Oregon has the country’s harshest pesticide testing regulations for legal cannabis, but in an industry that has never before been held to government-sanctioned standards, it’s still taking some time for the industry to meet the set standards.
In an investigative check-up on the current state of Oregon’s testing procedures, reporters from The Oregonian collected a variety of marijuana products from Portland-based retail pot shops and put them to the test. And while most of the product met state safety standards, three out of ten cannabis extracts tested positive for unsanctioned pesticide levels.
In Oregon, marijuana must pass a 59 pesticides screening test before it hits dispensary shelves, but for extract producers who make their product from trim and flower sent from multiple cultivators and a laboratory structure with little oversight, it becomes hard for regulators, producers and consumers alike to distinguish fact from fiction.
And while three extracts testing positive for high pesticide levels is alarming, the more concerning part is that when those same samples were sent to secondary labs for another round of testing, two of the samples came back with completely different results, claiming they were perfectly safe for consumption.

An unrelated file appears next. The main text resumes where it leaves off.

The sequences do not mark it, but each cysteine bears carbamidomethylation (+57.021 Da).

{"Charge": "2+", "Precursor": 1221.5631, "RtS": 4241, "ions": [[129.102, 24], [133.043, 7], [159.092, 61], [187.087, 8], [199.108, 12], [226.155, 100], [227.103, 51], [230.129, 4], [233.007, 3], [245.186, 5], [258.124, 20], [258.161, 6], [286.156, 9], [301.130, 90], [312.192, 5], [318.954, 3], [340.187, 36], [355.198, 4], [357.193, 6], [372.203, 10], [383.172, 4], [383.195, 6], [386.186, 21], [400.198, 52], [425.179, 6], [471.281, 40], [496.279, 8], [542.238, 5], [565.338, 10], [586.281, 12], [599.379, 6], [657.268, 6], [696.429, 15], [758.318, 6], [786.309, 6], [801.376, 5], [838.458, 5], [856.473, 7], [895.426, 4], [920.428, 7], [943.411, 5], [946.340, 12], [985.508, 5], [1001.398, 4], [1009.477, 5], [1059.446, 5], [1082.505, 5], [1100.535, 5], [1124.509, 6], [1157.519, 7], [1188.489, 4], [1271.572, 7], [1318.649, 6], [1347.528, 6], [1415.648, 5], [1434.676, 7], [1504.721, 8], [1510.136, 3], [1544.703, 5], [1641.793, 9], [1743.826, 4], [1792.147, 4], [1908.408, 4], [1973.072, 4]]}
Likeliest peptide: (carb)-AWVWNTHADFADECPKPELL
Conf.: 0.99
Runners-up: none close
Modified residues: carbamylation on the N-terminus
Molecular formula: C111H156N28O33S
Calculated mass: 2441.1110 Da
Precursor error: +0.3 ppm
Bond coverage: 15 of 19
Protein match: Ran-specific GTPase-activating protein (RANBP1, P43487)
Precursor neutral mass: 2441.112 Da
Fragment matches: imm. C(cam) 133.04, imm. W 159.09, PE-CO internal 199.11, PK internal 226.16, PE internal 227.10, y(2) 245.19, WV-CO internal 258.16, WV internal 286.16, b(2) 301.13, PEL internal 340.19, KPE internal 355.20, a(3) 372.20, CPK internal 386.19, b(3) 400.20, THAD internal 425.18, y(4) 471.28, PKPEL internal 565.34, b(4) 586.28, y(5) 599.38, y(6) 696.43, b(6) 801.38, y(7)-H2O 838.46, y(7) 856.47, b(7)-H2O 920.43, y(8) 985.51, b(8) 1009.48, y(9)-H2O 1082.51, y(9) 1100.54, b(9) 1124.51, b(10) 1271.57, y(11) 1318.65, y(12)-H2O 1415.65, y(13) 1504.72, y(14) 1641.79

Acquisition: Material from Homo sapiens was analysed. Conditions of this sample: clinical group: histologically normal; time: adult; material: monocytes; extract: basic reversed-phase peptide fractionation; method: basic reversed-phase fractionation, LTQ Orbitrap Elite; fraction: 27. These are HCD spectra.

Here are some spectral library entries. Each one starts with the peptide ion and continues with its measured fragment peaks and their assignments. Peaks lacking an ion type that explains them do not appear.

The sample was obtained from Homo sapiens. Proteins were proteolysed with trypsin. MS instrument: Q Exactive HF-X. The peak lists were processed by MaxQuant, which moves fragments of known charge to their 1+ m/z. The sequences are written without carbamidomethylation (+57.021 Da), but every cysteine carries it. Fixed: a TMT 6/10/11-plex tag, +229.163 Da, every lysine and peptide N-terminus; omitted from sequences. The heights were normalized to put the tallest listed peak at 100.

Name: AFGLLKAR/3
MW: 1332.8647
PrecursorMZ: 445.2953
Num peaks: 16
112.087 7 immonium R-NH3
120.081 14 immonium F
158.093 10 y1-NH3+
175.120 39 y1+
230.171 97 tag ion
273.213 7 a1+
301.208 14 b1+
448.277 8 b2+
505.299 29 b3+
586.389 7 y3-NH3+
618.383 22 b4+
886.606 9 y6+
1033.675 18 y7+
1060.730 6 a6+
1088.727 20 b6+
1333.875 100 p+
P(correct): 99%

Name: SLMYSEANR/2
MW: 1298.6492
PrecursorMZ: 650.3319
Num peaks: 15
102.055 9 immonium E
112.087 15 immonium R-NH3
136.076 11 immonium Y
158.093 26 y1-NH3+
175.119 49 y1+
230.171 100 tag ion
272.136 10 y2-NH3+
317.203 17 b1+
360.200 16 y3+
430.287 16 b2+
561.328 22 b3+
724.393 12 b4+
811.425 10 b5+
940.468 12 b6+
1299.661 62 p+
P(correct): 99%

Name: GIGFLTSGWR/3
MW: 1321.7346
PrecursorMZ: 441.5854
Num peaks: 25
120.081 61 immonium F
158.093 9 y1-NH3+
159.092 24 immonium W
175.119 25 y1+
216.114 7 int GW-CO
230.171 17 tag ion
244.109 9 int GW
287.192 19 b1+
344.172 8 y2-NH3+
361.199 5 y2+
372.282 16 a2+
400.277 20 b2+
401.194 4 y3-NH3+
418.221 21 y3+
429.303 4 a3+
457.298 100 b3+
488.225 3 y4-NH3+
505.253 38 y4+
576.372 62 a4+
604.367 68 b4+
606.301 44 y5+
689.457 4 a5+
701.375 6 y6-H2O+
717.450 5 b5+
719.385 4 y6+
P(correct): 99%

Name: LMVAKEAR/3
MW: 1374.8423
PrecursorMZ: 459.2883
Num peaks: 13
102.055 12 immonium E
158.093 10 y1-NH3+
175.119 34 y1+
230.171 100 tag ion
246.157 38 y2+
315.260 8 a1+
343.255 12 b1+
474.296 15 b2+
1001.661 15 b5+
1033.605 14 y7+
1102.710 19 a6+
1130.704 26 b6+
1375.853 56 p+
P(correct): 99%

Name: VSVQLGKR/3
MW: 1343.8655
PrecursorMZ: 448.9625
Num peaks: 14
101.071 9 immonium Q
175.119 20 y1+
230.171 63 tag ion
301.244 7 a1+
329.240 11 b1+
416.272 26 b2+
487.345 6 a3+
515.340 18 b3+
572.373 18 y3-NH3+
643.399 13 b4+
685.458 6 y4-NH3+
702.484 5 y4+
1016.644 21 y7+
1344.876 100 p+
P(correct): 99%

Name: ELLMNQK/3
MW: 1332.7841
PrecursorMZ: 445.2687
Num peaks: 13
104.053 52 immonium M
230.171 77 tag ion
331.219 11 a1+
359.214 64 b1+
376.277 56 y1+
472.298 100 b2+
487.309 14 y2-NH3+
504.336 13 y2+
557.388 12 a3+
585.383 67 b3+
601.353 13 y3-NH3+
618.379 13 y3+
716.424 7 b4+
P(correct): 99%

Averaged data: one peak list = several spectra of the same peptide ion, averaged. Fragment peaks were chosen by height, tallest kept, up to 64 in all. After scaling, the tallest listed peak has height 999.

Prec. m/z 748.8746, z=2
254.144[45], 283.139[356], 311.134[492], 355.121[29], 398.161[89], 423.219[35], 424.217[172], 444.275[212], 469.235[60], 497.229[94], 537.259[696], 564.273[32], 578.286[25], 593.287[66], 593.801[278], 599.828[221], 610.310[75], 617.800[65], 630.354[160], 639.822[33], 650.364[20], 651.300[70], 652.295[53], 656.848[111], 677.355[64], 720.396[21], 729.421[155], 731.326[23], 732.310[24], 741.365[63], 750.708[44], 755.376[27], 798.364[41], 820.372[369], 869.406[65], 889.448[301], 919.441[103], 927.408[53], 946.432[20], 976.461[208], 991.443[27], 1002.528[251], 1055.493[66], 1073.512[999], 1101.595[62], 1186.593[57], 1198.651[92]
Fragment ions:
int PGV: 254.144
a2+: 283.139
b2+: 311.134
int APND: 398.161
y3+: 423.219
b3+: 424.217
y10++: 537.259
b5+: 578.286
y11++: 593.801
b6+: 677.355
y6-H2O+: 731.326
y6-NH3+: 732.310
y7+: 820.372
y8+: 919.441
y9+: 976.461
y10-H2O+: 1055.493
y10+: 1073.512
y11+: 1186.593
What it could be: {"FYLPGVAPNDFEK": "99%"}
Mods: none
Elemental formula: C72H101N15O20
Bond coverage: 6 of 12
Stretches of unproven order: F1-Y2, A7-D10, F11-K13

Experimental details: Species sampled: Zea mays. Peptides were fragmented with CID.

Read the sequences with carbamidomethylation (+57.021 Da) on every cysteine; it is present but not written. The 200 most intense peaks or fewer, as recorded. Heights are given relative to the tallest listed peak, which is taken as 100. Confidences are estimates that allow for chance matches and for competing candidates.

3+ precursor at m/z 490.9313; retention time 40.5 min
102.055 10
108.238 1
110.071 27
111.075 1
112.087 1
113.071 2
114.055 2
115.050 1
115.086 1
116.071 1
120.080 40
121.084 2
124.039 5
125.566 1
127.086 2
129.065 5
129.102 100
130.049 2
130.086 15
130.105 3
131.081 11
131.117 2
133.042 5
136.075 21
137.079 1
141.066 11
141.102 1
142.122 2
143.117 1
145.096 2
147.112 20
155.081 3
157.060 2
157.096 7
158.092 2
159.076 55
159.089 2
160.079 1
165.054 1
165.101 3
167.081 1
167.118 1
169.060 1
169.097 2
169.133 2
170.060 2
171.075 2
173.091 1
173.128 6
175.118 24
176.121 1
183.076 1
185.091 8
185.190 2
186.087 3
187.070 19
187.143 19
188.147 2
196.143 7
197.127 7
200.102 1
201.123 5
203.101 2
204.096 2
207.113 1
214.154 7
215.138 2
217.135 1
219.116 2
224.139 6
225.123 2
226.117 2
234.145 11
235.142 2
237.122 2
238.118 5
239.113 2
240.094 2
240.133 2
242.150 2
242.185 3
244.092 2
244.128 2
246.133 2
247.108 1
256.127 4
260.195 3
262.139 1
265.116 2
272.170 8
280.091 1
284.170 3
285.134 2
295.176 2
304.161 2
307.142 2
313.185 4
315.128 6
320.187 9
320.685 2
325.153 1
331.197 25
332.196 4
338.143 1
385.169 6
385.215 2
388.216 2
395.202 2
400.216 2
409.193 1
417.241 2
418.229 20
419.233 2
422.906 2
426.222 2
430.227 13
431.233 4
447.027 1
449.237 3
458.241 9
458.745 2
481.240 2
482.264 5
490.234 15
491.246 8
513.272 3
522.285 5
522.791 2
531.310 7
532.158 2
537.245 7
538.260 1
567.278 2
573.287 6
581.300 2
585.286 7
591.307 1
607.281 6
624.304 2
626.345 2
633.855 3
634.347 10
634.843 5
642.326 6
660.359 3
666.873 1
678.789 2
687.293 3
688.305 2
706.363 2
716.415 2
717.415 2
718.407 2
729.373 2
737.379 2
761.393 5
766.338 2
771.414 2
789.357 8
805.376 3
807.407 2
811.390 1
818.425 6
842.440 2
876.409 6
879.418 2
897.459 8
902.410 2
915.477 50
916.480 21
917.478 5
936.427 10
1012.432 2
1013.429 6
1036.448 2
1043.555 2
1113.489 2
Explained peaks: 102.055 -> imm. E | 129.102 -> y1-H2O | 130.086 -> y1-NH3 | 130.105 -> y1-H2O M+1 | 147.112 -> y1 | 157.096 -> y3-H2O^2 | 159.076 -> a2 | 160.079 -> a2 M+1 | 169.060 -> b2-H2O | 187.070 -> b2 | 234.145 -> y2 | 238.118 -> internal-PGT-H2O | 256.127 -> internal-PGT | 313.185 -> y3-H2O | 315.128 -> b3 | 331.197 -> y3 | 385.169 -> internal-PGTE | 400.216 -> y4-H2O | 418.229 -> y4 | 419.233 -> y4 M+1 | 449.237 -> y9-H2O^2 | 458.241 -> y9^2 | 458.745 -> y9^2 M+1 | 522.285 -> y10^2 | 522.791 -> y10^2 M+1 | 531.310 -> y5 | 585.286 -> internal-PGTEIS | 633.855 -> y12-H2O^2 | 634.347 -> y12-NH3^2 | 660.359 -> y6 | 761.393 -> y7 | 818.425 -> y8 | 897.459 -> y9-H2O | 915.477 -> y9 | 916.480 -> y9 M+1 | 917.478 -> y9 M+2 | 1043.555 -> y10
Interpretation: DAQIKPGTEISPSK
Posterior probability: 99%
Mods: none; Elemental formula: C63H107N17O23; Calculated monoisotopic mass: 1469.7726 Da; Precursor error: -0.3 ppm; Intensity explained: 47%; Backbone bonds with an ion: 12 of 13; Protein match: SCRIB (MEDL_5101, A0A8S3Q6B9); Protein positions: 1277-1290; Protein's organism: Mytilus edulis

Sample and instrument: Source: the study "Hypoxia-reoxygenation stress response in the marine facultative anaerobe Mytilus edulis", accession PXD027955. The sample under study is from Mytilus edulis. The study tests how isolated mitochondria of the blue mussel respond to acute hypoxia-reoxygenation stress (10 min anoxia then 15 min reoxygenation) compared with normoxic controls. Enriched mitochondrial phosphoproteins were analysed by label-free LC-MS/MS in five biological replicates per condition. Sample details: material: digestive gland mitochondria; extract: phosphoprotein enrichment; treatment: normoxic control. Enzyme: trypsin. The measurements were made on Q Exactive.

"I don't think it's reasonable for the general public to think that everything is 100 percent clean and safe," Andre Ourso, a manager for the health authority, told The Oregonian. "What we do as regulators is decrease the risk that something that would have an adverse health effect on the public would be consumed. I think these rules really do minimize those risks."
For the one company whose sample tested positive for too-high pesticide levels at both of the independent labs used by The Oregonian, management says the issue speaks more to the quality of the testing than the quality of the product.
"We are completely 100 percent reliant on the labs," Andreas Met, owner of Hush producer ANM Inc., a butane hash oil producer in Medford, OR, said. "And they have their own challenges."
Met told The Oregonian that he has “no doubt” that his product is safe, but nevertheless has recalled the supposedly contaminated product from retail shelves.
As part of the strict testing regulations implemented by the state nine months ago, Oregon officials have the authority to perform random tests on retail cannabis products, the state has yet to use that power. If cannabis is truly going to make the transition to another regulated retail product like alcohol or milk, safety regulations will need to improve at a faster pace.
"In some ways," Andrew Freedman, former marijuana policy coordinator for Colorado, and current legal-weed advisor, told the Oregonian. "This is why they were asking for a regulated system. People are looking to the government to figure this out."